Personal Log, Stardate 48546.2.
Our journey home is several weeks old now,
and I have begun to notice in my crew, and in myself,
a subtle change as the reality of our situation settles in.
Here in the Delta Quadrant,
we are virtually the entire family of man.
We are more than a crew, and I must find a way
to be more than a Captain to these people...
but it's not clear to me exactly how to begin.
At the Academy, we're taught that a Captain is expected
to maintain a certain distance.
Until now, I have always been comfortable
with that distance.
Captain, I...
I didn't realize there was an inspection scheduled.
Not an inspection, Lieutenant.
A stroll.
We should have the warp drive up and running by 0900 hours.
Recalibrating the reactant injectors
is the only thing we have left to do.
Carry on.
Maybe this is just the way it works.
Maybe the distance is necessary.
Maybe more than ever now,
they need me to be larger than life.
I only wish I felt larger than life.
Computer, delete last sentence.
As you were.
So, has Neelix concocted
anything interesting this morning?
There's an ancient Chinese curse, Captain--
"May you live in interesting times."
Mealtime is always interesting
now that Neelix is in the kitchen.
We shouldn't judge him too harshly.
He is helping us conserve replicator energy.
And I'm sure
the gastrointestinal problems will go away,
as soon as our systems get used to his, uh...
gourmet touch.
Well, see you at duty call.
We should have asked her to join us.
Ensigns don't invite Captains to sit down.
Why not?
Because they don't.
Well, what's wrong with showing a little courtesy?
Captains don't want courtesy.
They want respect.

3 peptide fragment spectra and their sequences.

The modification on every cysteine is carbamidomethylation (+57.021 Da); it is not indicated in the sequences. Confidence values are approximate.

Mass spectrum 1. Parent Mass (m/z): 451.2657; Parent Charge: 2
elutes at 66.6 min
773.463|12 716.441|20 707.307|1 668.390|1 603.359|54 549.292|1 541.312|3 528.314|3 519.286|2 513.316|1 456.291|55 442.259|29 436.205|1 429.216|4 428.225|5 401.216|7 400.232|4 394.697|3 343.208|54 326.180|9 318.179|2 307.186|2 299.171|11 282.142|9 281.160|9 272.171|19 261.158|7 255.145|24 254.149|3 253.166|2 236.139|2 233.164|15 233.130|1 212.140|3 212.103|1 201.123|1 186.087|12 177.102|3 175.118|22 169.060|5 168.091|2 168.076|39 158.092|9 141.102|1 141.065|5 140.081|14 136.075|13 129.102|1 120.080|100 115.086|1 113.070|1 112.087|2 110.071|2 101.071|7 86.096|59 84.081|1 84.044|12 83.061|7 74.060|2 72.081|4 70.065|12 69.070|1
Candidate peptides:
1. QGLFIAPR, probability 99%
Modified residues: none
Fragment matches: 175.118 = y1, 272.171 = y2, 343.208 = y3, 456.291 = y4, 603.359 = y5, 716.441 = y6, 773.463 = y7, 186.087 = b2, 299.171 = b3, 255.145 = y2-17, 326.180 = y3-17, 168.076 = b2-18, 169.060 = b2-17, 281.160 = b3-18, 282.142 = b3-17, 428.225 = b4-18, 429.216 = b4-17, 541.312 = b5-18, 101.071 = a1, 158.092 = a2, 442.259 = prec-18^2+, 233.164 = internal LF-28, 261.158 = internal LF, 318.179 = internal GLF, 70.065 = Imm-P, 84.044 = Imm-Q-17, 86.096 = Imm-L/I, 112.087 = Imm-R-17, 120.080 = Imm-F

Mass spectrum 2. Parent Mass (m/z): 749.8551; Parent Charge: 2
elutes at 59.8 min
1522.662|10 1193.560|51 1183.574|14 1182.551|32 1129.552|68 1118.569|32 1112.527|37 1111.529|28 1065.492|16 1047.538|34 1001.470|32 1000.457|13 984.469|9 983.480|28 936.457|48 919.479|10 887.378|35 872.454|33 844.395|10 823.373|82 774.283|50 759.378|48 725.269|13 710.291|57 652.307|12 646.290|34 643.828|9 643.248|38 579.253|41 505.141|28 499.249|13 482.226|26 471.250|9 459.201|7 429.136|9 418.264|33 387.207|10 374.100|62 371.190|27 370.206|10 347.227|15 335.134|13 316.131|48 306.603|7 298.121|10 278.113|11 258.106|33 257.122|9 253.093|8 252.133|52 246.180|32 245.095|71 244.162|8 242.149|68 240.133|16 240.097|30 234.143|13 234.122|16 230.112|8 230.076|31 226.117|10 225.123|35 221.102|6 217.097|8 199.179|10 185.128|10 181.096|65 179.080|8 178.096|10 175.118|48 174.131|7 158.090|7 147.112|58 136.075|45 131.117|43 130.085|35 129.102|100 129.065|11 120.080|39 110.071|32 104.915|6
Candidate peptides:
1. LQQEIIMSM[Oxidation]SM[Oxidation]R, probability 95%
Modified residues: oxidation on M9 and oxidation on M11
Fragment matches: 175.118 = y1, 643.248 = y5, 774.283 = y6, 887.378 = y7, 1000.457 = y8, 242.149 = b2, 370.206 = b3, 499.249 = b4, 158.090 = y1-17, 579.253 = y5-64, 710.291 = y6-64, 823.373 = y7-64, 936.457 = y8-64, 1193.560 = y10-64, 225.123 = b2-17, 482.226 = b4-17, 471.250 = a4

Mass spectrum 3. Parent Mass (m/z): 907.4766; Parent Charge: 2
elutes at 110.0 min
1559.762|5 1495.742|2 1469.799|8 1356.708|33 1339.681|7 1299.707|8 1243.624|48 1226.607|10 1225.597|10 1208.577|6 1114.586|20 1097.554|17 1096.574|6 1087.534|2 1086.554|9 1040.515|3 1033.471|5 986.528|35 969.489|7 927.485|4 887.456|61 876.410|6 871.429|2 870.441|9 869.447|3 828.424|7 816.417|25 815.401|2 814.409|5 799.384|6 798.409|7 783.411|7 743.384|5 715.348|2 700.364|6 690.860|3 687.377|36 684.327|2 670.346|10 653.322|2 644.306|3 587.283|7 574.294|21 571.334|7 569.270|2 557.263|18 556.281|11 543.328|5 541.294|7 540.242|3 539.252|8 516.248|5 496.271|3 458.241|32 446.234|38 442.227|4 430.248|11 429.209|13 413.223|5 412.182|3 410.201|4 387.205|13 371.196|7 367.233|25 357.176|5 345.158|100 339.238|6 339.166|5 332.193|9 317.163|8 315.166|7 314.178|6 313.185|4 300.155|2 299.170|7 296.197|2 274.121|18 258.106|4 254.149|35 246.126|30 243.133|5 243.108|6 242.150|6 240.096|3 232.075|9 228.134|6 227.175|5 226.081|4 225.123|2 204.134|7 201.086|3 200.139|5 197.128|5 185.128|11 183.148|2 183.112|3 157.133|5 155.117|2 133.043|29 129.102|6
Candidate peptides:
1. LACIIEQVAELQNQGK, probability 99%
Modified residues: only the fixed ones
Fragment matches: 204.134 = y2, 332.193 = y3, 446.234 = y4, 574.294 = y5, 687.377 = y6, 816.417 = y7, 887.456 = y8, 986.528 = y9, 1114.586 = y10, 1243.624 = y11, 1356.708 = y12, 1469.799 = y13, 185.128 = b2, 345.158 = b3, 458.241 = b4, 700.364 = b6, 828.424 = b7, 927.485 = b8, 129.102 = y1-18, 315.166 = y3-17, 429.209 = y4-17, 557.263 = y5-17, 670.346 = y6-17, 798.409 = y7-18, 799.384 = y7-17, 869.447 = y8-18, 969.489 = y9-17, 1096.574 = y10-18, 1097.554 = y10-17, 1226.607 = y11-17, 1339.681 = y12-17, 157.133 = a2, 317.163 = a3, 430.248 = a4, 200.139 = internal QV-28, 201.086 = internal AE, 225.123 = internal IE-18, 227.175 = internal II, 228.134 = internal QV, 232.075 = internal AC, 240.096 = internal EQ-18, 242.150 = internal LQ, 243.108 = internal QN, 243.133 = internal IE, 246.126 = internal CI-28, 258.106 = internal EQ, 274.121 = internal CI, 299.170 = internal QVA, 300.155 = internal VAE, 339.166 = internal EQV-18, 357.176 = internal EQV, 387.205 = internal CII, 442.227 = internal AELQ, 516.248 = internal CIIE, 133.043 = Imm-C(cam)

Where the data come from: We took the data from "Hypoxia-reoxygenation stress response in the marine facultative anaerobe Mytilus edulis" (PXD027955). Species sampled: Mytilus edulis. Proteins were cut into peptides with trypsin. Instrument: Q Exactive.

That's why they don't get chummy with the lower ranks.
Well, who else is she supposed to get chummy with out here?
There aren't many other Captains and Admirals
for her to talk to.
If she wants to sit with us,
she'll ask us to join her.
That's the way it's done.
I think you're working from an old rule book, Paris.
May I say, you look beautiful this morning.
Is that a new color lipstick?
No, no, it's the same color I always wear.
Well, perhaps it's just the way the glow
of the food heater lamps hits you,
but you look wonderful.
Not to suggest
you don't always look wonderful.
Neelix, do we have any coffee left?
No, but we have something even better.
I don't want something even better, I want coffee.
It's made from a proteinaceous seed
I discovered on an expedition...
Never mind.
I'll use one of my replicator rations for coffee.
That would not be appropriate, Captain.
I beg your pardon?
You need to set an example for the crew.
Well, thank you for reminding me.
You're welcome.
After all, if you want the crew
to begin to accept natural food alternatives
instead of further depleting our energy reserves,
you need to encourage them by your own choices, don't you?
Fine. Give me your even-better- than-coffee substitute.
And how about some Takar loggerhead eggs
with that this morning?
Just... coffee.
It's a tiny bit richer blend than you're used to,
but you'll learn to love it.
Bridge to Janeway.
On my way. Janeway out.
Tomorrow maybe.
Yes, Commander?
There was no need
for you to come to the Bridge, Captain.
Yes, there was.
I just wanted to alert you to a nebula
we've picked up on long-range sensors.
Put it on screen.
There are unusually high levels
of omicron particles within this nebula, Captain.
Are you thinking we could collect these omicron particles
to provide an additional antimatter reserve, Lieutenant?
Senior Bridge Officers, report for duty.
Commander, set a new course.
There's coffee in that nebula.
Exploring this nebula should raise some spirits
around here, don't you think, Commander?
No way to go but up.
You're closer to the crew than I am.
How bad is it?
There's a <i>nuanka--</i> a period of mourning
that everyone's going through.
It's a natural reaction.
I'm worried about them.
I wish we had a Counselor on board,